Photo of small hydrilla plants with ruler for scale

Photo of small hydrilla plants with ruler for scale By: Leslie J. Mehrhoff, University of Connecticut, Bugwood.org

Yesterday around lunch time, about forty people gathered at the Watershed Center to talk about the biggest aquatic invasion since the discovery of zebra mussels. Hydrilla (Hydrilla verticillata) is an invasive aquatic plant that, if left untreated for too long, will completely overtake a lake or backwater. The short story is this: the plant was likely an import of the aquarium industry and started its spread by aquarium dumping, it grows like crazy and even if you kill the part of the plant that you can see, it produces tubers (like tiny tiny potatoes) in the sediment of the lake that can persist for more than five or six years and still sprout new plants. It’s bad news. More information on the plant and the invasion can be found here at MDC’s Webpage.

You may have heard of this menace in Mike’s Water Wednesday blog about eagles and bacteria, or in the News Leader’s article about the new threat to our waterways. The good news is that data collected over the past couple of years show that the treatment methods in practice right now are effective in decreasing this rapidly spreading species. So far, the plant has been found in a few southwest watersheds, including the Pomme de Terre and the Little Sac. The main thing lacking in the battle against this invader is not expertise or even supplies, it is the manpower needed for monitoring the spread of the plant.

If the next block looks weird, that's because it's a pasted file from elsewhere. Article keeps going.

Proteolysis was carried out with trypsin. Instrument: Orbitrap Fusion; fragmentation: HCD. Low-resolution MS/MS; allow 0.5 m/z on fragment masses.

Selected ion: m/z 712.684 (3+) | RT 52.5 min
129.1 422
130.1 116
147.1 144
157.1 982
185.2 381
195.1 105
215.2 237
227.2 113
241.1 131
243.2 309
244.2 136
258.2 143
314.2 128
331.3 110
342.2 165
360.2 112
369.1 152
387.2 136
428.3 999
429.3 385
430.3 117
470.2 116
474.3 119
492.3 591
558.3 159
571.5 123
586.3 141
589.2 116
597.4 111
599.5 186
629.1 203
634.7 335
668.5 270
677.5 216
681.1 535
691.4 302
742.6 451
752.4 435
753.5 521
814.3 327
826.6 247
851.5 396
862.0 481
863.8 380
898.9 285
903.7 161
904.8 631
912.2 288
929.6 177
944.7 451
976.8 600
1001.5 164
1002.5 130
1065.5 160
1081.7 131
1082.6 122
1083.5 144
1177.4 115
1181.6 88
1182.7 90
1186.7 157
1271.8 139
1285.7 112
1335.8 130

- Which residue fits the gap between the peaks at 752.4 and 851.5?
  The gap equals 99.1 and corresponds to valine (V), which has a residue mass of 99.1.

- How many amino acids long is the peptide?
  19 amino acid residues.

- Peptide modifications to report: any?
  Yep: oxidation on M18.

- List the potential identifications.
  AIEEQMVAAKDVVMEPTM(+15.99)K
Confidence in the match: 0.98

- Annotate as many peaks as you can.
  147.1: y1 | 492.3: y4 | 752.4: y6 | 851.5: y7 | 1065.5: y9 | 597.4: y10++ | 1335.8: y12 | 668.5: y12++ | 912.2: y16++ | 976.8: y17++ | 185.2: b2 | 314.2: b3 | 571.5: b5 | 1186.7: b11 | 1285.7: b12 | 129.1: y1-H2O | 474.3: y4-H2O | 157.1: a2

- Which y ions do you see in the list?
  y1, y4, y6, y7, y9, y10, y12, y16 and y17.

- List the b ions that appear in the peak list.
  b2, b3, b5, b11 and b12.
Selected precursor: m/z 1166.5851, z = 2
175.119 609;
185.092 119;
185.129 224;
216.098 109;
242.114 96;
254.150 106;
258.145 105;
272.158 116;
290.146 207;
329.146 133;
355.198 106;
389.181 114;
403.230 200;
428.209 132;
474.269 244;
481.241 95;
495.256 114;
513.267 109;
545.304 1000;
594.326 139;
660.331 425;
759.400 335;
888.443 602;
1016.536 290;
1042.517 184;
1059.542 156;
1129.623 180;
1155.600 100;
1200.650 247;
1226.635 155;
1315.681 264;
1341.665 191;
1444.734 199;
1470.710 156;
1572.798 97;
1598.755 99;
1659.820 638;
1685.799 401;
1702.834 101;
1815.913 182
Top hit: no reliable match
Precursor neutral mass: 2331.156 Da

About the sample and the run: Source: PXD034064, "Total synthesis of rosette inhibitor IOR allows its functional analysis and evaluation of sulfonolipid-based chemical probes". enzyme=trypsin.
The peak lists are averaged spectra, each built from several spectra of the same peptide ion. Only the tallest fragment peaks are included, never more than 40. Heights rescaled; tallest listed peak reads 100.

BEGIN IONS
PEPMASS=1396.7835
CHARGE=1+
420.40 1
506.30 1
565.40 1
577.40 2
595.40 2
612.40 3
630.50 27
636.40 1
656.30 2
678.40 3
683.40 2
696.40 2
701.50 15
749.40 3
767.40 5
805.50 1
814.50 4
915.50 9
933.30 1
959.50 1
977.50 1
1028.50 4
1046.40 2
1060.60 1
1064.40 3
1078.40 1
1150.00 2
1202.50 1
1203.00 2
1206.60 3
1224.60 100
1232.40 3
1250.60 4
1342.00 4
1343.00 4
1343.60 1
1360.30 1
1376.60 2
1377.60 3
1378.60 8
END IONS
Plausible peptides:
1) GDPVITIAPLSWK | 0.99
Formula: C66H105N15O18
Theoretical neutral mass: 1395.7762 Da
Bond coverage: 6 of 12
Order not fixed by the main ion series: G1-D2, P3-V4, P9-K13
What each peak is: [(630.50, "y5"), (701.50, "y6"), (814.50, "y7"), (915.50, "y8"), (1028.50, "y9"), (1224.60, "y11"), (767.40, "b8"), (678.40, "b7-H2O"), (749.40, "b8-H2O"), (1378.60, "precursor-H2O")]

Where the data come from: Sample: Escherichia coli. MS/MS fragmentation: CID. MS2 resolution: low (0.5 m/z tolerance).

This need was the reason that brought together people from WCO, Department of Natural Resources, Missouri Department of Conservation, the City of Springfield, Greene County, and City Utilities to discuss what groups out there may be interested in helping out. The meeting seemed to be a huge success as the group brainstormed and quickly listed a dozen or more untapped groups representing hundreds of volunteers and staff that can be quickly trained to submit Hydrilla reports wherever they go in our region.

The take home message for me was two-fold:

  1. We are fighting it and it is working
  2. We need a lot of eyes on the water to report where Hydrilla has spread and where it has not.

If you tend to find yourself in the water a lot and like looking at plants, let us know and we can put you on the right track to help with this very important fight. Our water depends on it!

 

Rob Hunt, Watershed Center Coordinator

 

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